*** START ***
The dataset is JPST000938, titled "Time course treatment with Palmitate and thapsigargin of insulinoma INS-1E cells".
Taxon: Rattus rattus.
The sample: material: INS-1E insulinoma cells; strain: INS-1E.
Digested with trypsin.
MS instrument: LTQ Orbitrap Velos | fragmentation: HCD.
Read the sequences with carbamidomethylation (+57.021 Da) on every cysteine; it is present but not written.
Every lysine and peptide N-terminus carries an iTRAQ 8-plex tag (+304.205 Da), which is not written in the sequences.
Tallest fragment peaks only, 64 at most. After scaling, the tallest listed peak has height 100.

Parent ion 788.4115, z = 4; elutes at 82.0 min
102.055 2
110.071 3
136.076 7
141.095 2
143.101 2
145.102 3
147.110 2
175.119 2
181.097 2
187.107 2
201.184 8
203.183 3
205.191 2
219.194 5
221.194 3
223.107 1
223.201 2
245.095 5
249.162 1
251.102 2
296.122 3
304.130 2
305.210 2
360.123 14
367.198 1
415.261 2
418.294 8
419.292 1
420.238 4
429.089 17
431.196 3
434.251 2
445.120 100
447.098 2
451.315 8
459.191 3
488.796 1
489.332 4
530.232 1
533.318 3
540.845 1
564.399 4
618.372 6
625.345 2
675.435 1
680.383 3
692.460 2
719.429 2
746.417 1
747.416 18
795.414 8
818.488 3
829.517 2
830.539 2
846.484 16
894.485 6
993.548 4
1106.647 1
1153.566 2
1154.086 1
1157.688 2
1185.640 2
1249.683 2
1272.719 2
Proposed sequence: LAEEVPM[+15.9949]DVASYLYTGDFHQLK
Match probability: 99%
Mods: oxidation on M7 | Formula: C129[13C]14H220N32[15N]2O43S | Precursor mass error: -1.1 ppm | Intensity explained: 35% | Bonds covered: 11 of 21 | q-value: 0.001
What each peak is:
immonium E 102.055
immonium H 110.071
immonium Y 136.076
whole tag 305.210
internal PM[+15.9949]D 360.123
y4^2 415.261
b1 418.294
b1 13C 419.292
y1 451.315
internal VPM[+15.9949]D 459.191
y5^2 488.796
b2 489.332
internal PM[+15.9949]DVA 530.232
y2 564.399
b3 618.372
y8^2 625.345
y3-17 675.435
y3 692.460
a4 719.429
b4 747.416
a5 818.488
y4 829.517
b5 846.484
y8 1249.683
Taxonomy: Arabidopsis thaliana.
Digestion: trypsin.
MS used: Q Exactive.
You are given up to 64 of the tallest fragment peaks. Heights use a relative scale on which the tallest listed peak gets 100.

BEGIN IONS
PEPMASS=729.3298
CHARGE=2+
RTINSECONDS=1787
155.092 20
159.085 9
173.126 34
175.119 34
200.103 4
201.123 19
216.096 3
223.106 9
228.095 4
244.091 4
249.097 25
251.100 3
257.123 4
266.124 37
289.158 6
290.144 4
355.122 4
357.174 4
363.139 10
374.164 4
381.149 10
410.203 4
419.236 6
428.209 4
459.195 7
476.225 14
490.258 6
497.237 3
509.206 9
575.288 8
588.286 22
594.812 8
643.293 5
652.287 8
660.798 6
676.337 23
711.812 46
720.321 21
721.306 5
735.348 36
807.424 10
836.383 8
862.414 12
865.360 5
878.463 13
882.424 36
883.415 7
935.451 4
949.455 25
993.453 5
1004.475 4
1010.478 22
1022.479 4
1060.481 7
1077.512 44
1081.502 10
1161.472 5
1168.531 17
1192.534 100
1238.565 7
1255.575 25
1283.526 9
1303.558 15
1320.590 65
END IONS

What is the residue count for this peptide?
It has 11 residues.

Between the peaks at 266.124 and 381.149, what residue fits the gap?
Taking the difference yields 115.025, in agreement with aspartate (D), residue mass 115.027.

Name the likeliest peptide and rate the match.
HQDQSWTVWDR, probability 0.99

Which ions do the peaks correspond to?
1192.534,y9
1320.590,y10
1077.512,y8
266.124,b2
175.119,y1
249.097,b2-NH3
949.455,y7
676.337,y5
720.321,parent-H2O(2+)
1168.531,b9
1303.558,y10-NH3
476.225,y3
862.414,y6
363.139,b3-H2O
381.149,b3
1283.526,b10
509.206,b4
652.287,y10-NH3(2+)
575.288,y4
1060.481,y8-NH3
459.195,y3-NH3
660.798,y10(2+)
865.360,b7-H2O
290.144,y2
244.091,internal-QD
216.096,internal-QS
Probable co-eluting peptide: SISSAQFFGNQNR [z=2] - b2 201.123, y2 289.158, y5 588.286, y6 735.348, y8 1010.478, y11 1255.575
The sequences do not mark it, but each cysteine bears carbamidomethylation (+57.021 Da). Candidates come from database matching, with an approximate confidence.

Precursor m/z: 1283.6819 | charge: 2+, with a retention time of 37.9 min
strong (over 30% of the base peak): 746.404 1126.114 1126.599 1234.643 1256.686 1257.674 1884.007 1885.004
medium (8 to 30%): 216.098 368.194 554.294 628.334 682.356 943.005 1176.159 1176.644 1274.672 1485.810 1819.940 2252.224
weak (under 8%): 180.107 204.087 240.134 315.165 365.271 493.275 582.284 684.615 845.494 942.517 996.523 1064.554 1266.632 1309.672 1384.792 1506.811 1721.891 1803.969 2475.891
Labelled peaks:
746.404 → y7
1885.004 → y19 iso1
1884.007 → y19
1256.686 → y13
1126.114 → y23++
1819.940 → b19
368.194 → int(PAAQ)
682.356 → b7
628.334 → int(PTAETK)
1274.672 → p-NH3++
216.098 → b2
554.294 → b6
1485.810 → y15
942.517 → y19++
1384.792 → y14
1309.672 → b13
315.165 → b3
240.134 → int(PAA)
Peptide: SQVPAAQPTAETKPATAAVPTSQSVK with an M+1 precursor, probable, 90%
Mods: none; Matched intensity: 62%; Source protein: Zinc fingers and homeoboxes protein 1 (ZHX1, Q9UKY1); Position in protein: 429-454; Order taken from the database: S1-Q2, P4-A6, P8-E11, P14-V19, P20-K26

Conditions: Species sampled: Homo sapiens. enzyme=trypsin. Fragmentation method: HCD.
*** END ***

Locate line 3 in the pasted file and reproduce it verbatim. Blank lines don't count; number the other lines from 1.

The sample: material: INS-1E insulinoma cells; strain: INS-1E.